The primary mode of peptide delivery is via injection. This is the most bioavailable route due to the relatively low stability of most peptides in gastric juices and nasal mucosa. Peptides for injection are typically sold in the form of lyophilized powder for safe storage and transport. As such, they are to be reconstituted using sterile solvents before injection [8, 9].

In most cases, bacteriostatic water is the optimal solvent when reconstituting peptides for injection. The pharmacodynamics of the organic preservative agent provide optimal solubility without damage to the peptides, as well as reduced risk of contamination. Solutions made with bacteriostatic water can be accessed for multiple doses to facilitate various courses of therapy. Aseptic handling methods and proper storage procedures must be used [10].

In rare cases, a stronger solvent may be required to dissolve a peptide powder. While there are several other solvents to choose from, specialists recommend against sodium chloride water when reconstituting peptides for injection due to its tendency to create residues [10]. 

The standard method for reconstituting lyophilized peptides and other compounds intended for aqueous injection is the following [11]:

  1. Assemble the necessary materials. These include bacteriostatic water, a sterile syringe, alcohol wipes, and a vial of peptides in lyophilized powder form.
  2. Use the alcohol wipes to clean all supplies, including the lids of the vials that the syringe will pierce. 
  3. Using the sterile syringe, withdraw the needed amount of bacteriostatic water. This may vary but is usually about 1mL. 
  4. Insert the sterile syringe through the lid of the peptide vial and gradually release the bacteriostatic water so that the powder thoroughly dissolves. Allowing the solvent to trickle down the side of the vial is useful to achieve a slow drip.
  5. Do not stir or agitate the vial to accelerate the mixing process, as this may harm the contents. Sonication can be used if it is available. When the solution is ready, it will be clear.
  6. If the powder does not thoroughly dissolve after some time, a stronger solvent is likely required. Make sure to choose a sterile solvent.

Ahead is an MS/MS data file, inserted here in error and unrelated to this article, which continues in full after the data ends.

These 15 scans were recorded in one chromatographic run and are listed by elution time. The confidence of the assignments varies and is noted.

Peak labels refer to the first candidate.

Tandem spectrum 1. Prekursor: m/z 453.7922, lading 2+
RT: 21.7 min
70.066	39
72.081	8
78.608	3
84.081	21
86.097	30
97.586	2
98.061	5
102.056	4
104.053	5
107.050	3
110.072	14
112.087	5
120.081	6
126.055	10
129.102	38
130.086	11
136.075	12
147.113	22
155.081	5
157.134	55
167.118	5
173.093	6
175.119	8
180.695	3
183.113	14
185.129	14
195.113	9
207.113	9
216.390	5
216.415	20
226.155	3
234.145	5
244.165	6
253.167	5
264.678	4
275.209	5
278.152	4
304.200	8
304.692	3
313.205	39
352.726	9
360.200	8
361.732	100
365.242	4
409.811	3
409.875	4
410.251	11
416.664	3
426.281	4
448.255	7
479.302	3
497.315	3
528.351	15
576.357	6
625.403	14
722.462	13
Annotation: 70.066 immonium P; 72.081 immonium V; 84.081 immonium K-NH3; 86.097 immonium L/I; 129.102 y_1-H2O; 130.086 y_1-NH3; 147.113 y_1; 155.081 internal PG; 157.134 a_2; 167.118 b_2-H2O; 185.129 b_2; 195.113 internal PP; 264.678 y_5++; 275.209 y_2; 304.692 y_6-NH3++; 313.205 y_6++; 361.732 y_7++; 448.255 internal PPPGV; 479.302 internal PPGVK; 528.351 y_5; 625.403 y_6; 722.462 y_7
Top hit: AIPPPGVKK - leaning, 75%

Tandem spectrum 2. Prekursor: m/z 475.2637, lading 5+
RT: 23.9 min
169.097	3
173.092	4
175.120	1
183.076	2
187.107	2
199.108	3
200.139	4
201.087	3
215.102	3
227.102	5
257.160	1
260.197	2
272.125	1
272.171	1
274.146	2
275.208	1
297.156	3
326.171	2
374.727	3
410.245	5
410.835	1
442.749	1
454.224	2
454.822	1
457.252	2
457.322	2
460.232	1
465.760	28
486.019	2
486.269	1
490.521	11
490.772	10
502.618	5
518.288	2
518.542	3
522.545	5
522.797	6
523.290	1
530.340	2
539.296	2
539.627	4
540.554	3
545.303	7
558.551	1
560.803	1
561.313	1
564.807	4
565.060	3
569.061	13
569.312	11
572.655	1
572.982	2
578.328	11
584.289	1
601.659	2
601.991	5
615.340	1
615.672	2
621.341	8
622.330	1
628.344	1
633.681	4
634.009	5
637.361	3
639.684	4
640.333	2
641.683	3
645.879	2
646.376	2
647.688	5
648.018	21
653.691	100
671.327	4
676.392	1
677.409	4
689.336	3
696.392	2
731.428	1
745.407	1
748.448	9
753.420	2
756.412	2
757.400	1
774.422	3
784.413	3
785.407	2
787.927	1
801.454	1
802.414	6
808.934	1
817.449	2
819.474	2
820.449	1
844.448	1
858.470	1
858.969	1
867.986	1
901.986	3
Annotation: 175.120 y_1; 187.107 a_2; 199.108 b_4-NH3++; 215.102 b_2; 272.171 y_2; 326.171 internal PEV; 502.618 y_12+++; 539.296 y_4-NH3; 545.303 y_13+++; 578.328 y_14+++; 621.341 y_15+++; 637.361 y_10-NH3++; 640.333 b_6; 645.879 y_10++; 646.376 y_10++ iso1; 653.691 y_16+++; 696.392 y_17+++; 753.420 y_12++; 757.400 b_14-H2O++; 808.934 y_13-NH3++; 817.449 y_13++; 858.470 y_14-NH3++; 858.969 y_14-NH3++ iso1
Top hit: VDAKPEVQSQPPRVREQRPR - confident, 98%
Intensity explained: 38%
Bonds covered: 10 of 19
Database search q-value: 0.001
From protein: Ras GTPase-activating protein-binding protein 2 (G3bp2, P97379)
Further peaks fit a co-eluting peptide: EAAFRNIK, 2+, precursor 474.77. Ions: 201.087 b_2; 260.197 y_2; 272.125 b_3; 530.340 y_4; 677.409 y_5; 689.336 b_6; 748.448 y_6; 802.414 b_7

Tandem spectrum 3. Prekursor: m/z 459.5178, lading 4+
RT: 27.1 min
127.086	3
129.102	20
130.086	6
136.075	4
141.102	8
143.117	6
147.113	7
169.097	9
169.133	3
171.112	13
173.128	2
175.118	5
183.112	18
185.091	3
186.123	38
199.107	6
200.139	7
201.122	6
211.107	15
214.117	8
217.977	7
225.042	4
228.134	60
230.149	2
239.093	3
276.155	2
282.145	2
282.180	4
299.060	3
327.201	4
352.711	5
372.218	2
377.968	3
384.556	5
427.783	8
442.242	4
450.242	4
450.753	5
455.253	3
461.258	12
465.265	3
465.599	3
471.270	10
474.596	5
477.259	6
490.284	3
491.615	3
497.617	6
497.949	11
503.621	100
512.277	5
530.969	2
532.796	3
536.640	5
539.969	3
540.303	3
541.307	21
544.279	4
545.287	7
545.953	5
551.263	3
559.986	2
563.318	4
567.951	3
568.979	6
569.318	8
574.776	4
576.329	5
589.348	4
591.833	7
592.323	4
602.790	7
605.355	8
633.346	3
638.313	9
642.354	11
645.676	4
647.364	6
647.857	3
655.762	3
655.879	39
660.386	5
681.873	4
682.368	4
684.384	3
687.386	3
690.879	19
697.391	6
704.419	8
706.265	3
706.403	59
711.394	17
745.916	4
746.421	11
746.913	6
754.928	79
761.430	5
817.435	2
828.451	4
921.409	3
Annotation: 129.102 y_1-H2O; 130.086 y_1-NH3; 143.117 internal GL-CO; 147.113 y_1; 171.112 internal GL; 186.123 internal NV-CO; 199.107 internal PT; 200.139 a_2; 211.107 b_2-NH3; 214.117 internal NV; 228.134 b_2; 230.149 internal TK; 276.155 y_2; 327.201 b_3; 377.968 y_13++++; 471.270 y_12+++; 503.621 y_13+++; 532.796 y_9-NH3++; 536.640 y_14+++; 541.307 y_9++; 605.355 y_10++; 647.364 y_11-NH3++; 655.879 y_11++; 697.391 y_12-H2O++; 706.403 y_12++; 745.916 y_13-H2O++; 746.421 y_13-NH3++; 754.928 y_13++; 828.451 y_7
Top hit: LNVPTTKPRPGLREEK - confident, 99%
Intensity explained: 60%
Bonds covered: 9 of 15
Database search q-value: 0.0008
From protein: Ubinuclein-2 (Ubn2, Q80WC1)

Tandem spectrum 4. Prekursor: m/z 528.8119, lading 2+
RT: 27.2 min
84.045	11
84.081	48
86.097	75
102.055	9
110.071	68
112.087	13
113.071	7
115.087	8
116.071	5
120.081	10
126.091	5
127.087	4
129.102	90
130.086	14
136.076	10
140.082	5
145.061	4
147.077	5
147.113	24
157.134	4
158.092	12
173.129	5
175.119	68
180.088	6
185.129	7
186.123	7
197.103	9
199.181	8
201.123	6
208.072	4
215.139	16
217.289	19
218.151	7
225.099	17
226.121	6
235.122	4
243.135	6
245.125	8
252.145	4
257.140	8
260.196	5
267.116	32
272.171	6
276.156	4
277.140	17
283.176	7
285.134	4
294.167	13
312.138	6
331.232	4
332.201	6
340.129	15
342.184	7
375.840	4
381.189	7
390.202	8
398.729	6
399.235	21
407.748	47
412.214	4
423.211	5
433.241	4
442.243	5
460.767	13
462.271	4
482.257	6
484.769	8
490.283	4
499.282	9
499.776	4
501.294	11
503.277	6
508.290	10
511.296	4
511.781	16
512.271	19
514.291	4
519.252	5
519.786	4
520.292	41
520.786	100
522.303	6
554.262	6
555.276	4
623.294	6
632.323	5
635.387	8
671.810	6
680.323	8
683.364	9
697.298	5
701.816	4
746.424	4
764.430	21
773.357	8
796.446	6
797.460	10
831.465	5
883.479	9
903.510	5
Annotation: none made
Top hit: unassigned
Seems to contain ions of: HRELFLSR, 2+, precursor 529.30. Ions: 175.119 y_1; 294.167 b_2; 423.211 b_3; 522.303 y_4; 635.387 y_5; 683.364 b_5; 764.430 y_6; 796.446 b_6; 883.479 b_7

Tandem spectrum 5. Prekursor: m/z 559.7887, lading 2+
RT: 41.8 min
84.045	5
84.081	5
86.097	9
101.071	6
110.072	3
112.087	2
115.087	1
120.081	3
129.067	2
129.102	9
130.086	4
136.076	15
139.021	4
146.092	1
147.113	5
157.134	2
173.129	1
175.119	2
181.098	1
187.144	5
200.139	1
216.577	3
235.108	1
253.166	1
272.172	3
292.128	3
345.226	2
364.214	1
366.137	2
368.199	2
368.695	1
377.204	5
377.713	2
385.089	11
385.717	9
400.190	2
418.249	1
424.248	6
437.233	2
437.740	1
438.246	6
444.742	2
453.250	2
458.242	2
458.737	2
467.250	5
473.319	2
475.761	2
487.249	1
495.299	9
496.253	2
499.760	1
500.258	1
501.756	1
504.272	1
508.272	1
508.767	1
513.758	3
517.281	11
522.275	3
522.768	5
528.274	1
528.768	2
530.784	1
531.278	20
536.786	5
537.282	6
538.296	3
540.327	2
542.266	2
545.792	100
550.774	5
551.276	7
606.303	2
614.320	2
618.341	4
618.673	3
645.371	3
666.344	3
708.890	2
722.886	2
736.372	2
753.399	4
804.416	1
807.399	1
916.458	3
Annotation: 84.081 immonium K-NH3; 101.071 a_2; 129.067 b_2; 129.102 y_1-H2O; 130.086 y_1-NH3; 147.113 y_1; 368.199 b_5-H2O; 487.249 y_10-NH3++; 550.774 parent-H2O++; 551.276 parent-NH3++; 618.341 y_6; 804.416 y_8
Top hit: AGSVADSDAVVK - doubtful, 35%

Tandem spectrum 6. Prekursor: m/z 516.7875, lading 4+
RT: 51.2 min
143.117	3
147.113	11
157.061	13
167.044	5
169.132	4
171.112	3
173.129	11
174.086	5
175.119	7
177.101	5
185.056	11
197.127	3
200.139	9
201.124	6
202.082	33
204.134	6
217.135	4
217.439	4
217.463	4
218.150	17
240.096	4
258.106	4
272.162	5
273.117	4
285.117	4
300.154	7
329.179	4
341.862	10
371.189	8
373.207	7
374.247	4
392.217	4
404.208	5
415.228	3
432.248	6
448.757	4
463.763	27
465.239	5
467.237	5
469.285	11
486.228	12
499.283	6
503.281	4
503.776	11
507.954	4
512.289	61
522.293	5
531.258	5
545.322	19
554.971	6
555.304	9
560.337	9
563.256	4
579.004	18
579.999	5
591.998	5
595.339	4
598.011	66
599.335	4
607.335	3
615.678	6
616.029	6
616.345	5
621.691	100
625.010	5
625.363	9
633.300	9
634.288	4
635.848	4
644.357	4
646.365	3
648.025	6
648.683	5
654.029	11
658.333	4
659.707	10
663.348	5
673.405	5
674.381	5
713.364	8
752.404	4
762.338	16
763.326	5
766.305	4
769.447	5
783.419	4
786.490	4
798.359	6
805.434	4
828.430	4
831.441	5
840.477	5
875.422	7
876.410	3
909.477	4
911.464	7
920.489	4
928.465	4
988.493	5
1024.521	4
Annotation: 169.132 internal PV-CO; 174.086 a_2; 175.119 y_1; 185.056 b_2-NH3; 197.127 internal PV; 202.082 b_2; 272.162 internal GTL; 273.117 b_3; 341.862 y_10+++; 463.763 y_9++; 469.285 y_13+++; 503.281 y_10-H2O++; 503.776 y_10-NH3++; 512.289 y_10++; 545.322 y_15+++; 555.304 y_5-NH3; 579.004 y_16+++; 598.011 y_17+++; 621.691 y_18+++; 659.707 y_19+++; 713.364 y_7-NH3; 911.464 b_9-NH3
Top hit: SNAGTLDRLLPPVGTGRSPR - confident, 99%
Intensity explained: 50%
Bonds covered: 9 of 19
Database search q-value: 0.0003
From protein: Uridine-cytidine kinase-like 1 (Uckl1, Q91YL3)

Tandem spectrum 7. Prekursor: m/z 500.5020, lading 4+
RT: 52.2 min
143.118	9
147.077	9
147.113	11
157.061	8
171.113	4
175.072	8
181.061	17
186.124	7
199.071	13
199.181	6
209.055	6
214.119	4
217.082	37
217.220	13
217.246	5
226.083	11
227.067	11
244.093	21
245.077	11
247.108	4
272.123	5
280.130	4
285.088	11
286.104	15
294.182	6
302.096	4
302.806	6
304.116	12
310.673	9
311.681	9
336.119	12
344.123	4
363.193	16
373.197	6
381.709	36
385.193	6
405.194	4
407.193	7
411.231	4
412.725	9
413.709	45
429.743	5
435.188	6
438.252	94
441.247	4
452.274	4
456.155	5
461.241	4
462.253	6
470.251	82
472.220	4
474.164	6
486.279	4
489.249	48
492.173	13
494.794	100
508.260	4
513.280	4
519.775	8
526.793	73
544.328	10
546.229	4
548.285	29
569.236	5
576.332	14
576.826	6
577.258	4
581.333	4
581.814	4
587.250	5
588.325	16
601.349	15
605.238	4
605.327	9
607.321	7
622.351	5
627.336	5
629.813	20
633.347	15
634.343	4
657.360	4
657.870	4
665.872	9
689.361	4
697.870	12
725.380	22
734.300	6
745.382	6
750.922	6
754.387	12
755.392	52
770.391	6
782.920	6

7. Exact storage and dosage guidelines may vary with the solute. Researchers should thoroughly read all product literature. 

Bacteriostatic Water for HGH Injections

an growth hormone (HGH), also called somatotropin, is produced in the pituitary gland. This hormone is vital to healthy growth and development from birth and is of ongoing importance in numerous physiological functions through adulthood. These include the regulation of cardiometabolic processes, as well as physical composition and bone density [12, 13].

Low levels of HGH are associated with many unpleasant symptoms, such as fatigue, excess body fat, muscle weakness, and cardiovascular risk. Pathologically low HGH levels may be diagnosed as growth hormone deficiency (GHD), known to cause impaired growth in children and various problems into adulthood. Hormone replacement therapy using exogenous HGH is a common method to address low levels of this hormone. HGH injections have many therapeutic outcomes, such as improved physical performance and body composition, as well as the treatment of GHD in diverse populations [12, 13].

For use in hormone therapy, HGH is available with a prescription and is occasionally available in lyophilized powder form, requiring reconstitution for aqueous injection. Medical practitioners recommend bacteriostatic water as the best solvent for HGH injections due to its reduced risk of contamination and the convenience of multi-dose vials. Having ready-made solutions on hand is advantageous to keep up with the daily dosage requirements. As with most peptides, bacteriostatic water also provides great solubility without compromising the purity of the HGH molecules [14].

The procedure for HGH reconstitution with bacteriostatic water mirrors the process described above. HGH solutions are delivered via subcutaneous injection into fatty areas of the body, such as the waist, abdomen, and thigh. For proper storage measures, consult the accompanying product literature. HGH is not to be used without a prescription and must be handled using the aseptic technique [14].

Bacteriostatic Water for HCG Injections

Human Chorionic Gonadotropin (HCG) is also popular in hormone therapies. The polypeptide hormone affects fertility in both men and women. It is produced in the human placenta and is nearly identical to the pituitary luteinizing hormone (LH). In males, it has an androgenic effect, while in females it is involved in the ovulatory process as well as implantation [15, 16, 17]. 

HCG therapy entails the subcutaneous injection of exogenous HCG to increase male and female fertility. It is also indicated in the treatment of male hypogonadism and prepubertal hormonal imbalance, commonly prescribed as a complement to testosterone replacement therapy (TRT). While ongoing research suggests further benefits, these are the uses currently under the approval of the US Food and Drug Administration (FDA). HCG is strictly available on a prescription basis [15].

Supplied in lyophilized powder form, HCG must be reconstituted before injection. HCG prescriptions often include bacteriostatic water , the preferred solvent due to its safety and provision of multi-dose vials. The correct method of HCG reconstitution is identical to the process described above. For exact storage and dosage guidelines, always consult the manufacturer's indications. Use only as directed by medical professionals [15].


While bacteriostatic water may sometimes be available under prescription for medical use, qualified researchers can legally purchase it over the counter for educational purposes. Prescription Bacteriostatic Water for Injection, USP is strictly for use in parenteral injections as directed by a doctor. In all cases, it should be purchased from a legitimate source and handled using aseptic techniques according to safety guidelines [1].